After 2 decades of helping local military families, Chris Miller is stepping down | Around Town | Jeb Bing | |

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About this blog: A longtime newspaperman, I have been editor of the Pleasanton Weekly since it was launched Jan. 28, 2000. I was a reporter and Neighborhood News editor at the Chicago Tribune for 13 years, and previously a reporter for the Advance...  (More)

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After 2 decades of helping local military families, Chris Miller is stepping down

Uploaded: Aug 17, 2009
There was loud applause earlier this month at a homecoming celebration for Pleasanton Marine Andy Bowen and also for Chris Miller, Pleasanton's long-time unofficial ambassador to local military and their families who has been largely responsible for setting up these welcome home events.

As happy as we were to see Bowen come back safely to his family after seven months on assignments in the Middle East and African coastal waters aboard the USS New Orleans, there was surprise and sadness in Miller's announcement that he was stepping down as chairman of the Pleasanton Military Families support group. Miller, a retired lieutenant colonel in the Army who served in Vietnam and is now a Realtor in Pleasanton, first organized the group in 1991 when the first Gulf War occurred and with the help of Marine mom Alice Johnston.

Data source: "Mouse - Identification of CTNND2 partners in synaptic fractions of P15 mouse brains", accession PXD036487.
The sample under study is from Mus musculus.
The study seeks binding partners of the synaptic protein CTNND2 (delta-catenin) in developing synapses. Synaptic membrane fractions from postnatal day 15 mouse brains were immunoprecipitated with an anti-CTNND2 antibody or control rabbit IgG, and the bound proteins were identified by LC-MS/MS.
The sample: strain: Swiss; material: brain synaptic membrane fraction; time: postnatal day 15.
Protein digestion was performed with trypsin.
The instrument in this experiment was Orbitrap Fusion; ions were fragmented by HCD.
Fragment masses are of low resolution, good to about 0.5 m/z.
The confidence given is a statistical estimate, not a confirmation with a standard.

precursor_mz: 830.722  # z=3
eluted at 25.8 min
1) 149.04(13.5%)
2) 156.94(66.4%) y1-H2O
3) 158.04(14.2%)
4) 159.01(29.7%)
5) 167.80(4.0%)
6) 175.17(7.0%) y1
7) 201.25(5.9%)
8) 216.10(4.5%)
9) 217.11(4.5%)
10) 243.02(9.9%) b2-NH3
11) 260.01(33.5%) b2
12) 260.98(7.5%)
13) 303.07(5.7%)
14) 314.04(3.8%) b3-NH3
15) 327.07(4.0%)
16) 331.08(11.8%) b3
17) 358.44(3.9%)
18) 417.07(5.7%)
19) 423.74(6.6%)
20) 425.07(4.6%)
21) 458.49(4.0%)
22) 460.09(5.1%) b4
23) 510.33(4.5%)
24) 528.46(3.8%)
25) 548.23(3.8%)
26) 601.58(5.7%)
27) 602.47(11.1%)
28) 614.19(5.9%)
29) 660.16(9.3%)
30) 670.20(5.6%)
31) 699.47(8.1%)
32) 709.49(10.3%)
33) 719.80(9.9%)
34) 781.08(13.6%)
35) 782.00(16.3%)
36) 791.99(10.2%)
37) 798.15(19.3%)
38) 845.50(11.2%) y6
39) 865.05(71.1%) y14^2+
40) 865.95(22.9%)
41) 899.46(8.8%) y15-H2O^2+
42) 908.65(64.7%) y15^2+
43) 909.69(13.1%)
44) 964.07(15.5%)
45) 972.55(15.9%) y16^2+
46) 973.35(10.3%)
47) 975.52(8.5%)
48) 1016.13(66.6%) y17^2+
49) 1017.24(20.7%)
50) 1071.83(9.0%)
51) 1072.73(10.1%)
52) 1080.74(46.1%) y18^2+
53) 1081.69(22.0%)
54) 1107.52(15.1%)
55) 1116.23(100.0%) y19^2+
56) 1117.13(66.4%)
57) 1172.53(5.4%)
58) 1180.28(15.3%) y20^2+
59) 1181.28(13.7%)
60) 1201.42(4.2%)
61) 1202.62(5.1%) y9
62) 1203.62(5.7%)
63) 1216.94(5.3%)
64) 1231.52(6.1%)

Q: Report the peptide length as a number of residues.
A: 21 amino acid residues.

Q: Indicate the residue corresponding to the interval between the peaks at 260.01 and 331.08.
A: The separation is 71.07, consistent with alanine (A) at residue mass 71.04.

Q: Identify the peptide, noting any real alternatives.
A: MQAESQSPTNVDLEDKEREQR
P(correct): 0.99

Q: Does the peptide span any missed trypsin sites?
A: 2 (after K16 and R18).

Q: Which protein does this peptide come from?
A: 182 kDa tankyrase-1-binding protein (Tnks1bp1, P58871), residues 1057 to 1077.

A veteran of the early days of the Vietnam War, Miller later flew commercial helicopters out of San Francisco for 11 years. He regularly saw returning Vietnam War veterans as they came through SFO and also back to the Bay Area and saw them treated "awfully and with disrespect" by their fellow American citizens. At that time, he made a mental note that if American armed forces personnel were ever sent off to combat again, he would do all in his power to see that they were respected and comforted (including their families) while they were serving in harm's way and then to make sure that they were honored and appreciated when they came home again.

Together with Johnston, Miller formed and co-chaired the first Pleasanton Military Families Support Group. The organization held meetings Tuesday nights at Johnston's home and when the local troops came home, they welcomed them on the court where the Johnstons lived with cheering, flag-waving crowds Vietnam veterans never saw. Civic and city leaders joined in and Miller was given permission to post American flags and yellow streamers on Main Street light poles, with each streamer listing the name, rank and branch of service of someone in the military serving in the war zones. As a result of the organized and popular tributes, the entire Tri-Valley turned out for a welcome home parade in Hacienda Business Park when the Gulf War ended.